@kigalia wrote, "San Juan County's public land has remained "pristine"for hundreds of years".

    Sure has. Remember in May 2014 when Phil Lyman led that backpacking tour of Recapture Canyon just to illustrate how respectfully the locals have cared for the land over the last 150 years? And at the very moment that Lyman & Co. were posing for the cameras, showing the world that all of the thousands of graves in Bears Ears have remained untouched, the evil federal agents were ripping up Blanding Cemetery with their ATVs.

    This is what I remember. I suppose it's possible that I might have gotten a few details wrong.

  • Zina Young Sandy, UT
    April 16, 2017 4:31 a.m.

    The author brings up twice that he is a veteran. While I applaud people for making this choice I don't see how it gives anyone extra credibility on any topic that they want.

    Stop using your military background as a prop, it cheapens the title.

  • high school fan Huntington, UT
    April 15, 2017 10:03 p.m.

    Bears Ears is not Navajo Nation land but is a place that has many native artifacts but then all of southern Utah is. You can find artifacts anywhere down there.
    Every Navajo home on the reservation outside the few cities uses a wood stove and Bears Ears is a popular wood gathering location
    And nobody is drilling or mining anywhere near this place, that is an environmentalist scare tactic
    Some of Bears Ears is cool but no cooler than most other land is southern Utah or northern Arizona.

  • one old man Ogden, UT
    April 15, 2017 7:33 p.m.

    This piece contains so many pieces of misinformation it's almost impossible to know where to start.

  • kigalia ,
    April 15, 2017 7:28 p.m.

    Yes, elections do have consequences, and that is why we support Utah's duly elected congressmen, and Governor in their united efforts to rescind this ill thought out 1.3 million disaster. Why would a country $20 Trillion dollars in debt, keep tying up more land and layering on more federal restrictions, that are unneeded and can't be paid for without more debt? San Juan County's public land has remained "pristine"for hundreds of years, and now the environmental community wants us to turn to tourism as the only valid economy base? Moab's household median income is even less than San Juan County's and they have had a "booming" tourism for decades. When we turn away from multiple use, we are turning to government serfdom in communities adjacent to National Parks and Monuments. See what has happened on most reservations, when they were forced to be wards of the government. Free enterprise should be encouraged, not decried.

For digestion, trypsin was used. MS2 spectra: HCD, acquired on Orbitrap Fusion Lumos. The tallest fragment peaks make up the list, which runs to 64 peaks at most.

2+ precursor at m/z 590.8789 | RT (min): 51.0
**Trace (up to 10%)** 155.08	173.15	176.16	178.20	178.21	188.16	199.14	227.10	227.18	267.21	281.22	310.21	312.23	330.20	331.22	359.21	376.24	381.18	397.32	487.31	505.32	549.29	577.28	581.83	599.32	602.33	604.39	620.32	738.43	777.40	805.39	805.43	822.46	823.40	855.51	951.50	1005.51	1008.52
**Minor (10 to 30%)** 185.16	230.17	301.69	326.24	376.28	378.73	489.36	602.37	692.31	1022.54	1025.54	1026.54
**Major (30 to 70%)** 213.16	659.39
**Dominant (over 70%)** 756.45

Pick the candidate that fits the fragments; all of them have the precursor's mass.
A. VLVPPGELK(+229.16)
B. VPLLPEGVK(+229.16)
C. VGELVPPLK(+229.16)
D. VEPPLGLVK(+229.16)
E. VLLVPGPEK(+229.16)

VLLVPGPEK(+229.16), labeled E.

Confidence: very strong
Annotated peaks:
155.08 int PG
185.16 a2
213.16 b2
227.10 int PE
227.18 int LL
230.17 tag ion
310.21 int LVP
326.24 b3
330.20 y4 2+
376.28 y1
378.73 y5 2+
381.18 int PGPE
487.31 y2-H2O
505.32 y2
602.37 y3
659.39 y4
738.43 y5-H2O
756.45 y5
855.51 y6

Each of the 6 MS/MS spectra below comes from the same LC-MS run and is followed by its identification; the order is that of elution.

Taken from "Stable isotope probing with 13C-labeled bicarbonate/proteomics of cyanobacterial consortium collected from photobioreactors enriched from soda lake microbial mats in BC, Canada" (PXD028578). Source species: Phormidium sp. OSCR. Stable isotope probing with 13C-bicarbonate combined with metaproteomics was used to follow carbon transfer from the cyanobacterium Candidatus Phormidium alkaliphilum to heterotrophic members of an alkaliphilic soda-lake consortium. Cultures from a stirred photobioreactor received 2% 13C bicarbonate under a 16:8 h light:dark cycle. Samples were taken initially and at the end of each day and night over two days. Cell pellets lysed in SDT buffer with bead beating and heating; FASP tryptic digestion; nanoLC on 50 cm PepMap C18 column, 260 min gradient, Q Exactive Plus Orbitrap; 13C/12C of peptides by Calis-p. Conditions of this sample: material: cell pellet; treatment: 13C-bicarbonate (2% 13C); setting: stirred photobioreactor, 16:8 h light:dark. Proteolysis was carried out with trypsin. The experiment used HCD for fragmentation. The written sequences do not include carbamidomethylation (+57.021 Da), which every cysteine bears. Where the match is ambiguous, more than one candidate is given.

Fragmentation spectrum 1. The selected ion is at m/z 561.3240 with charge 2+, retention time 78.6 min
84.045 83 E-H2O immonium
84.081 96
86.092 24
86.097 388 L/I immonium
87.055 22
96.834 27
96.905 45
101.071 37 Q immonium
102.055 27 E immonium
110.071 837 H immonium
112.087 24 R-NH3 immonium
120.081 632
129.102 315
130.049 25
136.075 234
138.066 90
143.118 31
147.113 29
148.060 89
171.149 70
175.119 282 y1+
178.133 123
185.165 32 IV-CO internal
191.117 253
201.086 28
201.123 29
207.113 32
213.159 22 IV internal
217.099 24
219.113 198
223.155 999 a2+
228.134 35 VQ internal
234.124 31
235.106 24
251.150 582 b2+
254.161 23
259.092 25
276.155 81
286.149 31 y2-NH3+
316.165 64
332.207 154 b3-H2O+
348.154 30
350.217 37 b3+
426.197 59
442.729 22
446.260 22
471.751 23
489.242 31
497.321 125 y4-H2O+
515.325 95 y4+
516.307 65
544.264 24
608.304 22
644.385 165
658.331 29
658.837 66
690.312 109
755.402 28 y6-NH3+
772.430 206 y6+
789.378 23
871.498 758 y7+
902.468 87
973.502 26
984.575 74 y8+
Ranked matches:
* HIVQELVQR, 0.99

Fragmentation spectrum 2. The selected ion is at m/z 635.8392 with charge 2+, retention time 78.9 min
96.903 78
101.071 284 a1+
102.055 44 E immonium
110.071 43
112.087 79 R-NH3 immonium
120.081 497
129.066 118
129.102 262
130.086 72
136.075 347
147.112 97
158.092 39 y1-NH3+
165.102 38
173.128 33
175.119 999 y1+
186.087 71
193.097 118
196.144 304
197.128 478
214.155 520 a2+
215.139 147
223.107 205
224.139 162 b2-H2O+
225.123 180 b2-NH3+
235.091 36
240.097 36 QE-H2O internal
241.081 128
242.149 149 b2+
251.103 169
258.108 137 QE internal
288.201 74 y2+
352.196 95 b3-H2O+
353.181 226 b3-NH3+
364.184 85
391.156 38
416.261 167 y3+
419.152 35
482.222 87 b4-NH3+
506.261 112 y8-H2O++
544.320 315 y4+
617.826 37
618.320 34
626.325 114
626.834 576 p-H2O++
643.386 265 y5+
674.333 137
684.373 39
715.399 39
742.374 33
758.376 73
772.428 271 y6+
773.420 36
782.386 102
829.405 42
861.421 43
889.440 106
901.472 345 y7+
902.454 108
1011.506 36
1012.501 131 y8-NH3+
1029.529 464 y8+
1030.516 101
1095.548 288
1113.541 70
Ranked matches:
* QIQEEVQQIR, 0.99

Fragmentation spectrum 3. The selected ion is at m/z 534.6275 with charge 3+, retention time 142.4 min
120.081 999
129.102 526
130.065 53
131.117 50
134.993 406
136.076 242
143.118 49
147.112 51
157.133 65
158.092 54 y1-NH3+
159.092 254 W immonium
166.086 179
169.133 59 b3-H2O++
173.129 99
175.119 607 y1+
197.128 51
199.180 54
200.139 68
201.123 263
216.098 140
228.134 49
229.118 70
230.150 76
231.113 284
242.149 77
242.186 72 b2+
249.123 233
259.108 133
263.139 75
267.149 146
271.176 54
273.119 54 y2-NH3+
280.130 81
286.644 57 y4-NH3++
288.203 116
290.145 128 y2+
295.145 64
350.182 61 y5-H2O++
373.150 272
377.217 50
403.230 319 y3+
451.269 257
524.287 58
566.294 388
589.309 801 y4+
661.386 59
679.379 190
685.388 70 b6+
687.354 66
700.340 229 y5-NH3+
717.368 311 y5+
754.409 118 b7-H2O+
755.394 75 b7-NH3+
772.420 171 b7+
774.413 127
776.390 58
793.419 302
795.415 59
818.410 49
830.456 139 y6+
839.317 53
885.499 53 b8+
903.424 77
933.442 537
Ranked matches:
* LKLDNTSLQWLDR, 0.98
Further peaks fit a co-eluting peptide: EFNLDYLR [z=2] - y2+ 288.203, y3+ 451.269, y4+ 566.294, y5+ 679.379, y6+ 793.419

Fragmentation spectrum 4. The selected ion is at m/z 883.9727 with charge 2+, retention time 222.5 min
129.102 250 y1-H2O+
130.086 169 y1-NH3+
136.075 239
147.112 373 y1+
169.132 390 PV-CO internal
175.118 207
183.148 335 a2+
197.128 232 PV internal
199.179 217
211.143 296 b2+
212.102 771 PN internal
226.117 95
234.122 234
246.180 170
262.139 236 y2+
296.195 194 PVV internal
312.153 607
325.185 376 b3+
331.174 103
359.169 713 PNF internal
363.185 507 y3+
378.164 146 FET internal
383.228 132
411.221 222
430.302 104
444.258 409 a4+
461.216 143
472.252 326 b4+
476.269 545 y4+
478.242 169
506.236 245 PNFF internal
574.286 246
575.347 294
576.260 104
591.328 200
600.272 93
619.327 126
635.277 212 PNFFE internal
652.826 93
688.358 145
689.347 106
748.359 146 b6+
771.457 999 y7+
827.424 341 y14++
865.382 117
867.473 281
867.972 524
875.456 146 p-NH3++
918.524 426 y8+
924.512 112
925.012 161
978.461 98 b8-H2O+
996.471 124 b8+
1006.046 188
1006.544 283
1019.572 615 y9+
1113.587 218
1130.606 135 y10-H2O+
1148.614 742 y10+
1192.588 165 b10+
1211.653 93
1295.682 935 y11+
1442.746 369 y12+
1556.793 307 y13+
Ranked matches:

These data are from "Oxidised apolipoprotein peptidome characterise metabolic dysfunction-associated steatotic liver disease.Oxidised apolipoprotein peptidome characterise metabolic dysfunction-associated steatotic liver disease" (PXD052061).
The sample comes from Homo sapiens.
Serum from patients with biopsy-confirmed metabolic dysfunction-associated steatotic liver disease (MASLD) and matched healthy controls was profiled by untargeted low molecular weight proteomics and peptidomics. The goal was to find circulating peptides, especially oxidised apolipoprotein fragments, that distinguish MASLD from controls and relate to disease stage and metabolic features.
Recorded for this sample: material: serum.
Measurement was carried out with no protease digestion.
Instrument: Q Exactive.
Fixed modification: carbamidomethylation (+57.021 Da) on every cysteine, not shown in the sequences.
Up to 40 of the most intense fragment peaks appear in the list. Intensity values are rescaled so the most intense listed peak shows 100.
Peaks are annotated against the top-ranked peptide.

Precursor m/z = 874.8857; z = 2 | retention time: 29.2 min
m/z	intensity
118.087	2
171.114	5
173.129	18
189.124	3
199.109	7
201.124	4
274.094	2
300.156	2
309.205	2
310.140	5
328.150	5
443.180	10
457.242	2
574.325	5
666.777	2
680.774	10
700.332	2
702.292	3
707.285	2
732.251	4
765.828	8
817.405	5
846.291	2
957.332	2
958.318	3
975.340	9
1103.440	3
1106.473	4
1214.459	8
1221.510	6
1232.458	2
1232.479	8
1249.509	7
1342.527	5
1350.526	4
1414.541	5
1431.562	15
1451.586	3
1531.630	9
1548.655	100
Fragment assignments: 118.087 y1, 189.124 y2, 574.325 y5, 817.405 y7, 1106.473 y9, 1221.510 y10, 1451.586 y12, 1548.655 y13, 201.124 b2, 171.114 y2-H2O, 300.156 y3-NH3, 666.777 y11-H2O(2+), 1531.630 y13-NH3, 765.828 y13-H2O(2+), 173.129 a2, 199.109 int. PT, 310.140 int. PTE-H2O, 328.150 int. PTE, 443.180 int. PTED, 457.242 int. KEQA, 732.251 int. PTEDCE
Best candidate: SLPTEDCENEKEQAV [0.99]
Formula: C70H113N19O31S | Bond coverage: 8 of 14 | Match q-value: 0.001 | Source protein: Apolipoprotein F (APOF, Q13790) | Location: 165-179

Despite the pros and cons of using natural resources, and the rise and fall of markets, taxes from uranium and oil built the schools in San Juan County, and paved the roads. A wide a varied businesses is needed to be "self-sustaining" in a healthy economy.

  • cmsense Kaysville, UT
    April 15, 2017 4:29 p.m.

    @ Laura Billingham

    Parks do vary in size. I agree that is not news or relevant. That they vary is size though is very relevant in regards to the statute and the examples of previous monuments and how limited they were and how focused they were to actually only protect a treasure. What is relevant is does the monument follow the statute it was built on. "the limits of which in all cases shall be confined to the smallest area compatible with the proper care and management of the objects to be protected." Does Canyon de chelly lock up all of the Navajo reservation land that has loads of relics or just what is a treasure to be protected?

    Most commenters on here I doubt have even been to Bears Ears. I've been there, and most of it is just a wide expanse of......land. There are some treasures to be had, but not 1.3 million acres of treasures. It is very similar to wide expanses of land also with the possibility of indian relics all through New Mexico, Arizona, and Colorado. There is a strong argument that most of it is just a lot of open space with not a lot of special geographical or historical significance. Protect what is special and keep it at that.

  • jackjoh RIVERTON, UT
    April 15, 2017 3:43 p.m.

    This from Ryan Benally
    As a result, nearly all of San Juan County’s natives sat in a Senate’s Energy and Natural Resources Committee hearing in Blanding, Utah, last summer. They spoke to our elected Utah leaders about why another national monument was the wrong answer to protecting lands we all share. Why incorporate a national monument when there are already existing federal protections for the land for every single reason that creating a monument was called for?
    With all these levels of protection, how did the monument still happen? Years ago, out-of-state business organizations and radical environmental groups tried to implement a “wilderness area” — the legislative equivalent to a national monument. The boundary proposal was suspiciously the exact dimensions as what Bears Ears National Monument is today.
    One of these environmental groups in southern Utah has a yearly income of over 2 million dollars, spent over 100 thousand for a director, 225 thousand for legal fees, 1.2 million on Wilderness studies, 500 thousand on RS2477 studies, and 50 thousand on lobbying (probably easterners/ the President or out of State tribes.
    Sometimes you get what you pay for but did we need it?

  • Laura Bilington Maple Valley, WA
    April 15, 2017 9:33 a.m.

    @cmsense wrote,

    " For comparison, Canyonlands National park is 337,598 acres, but Bears Ears is 1,351,849 acres. "

    You are correct.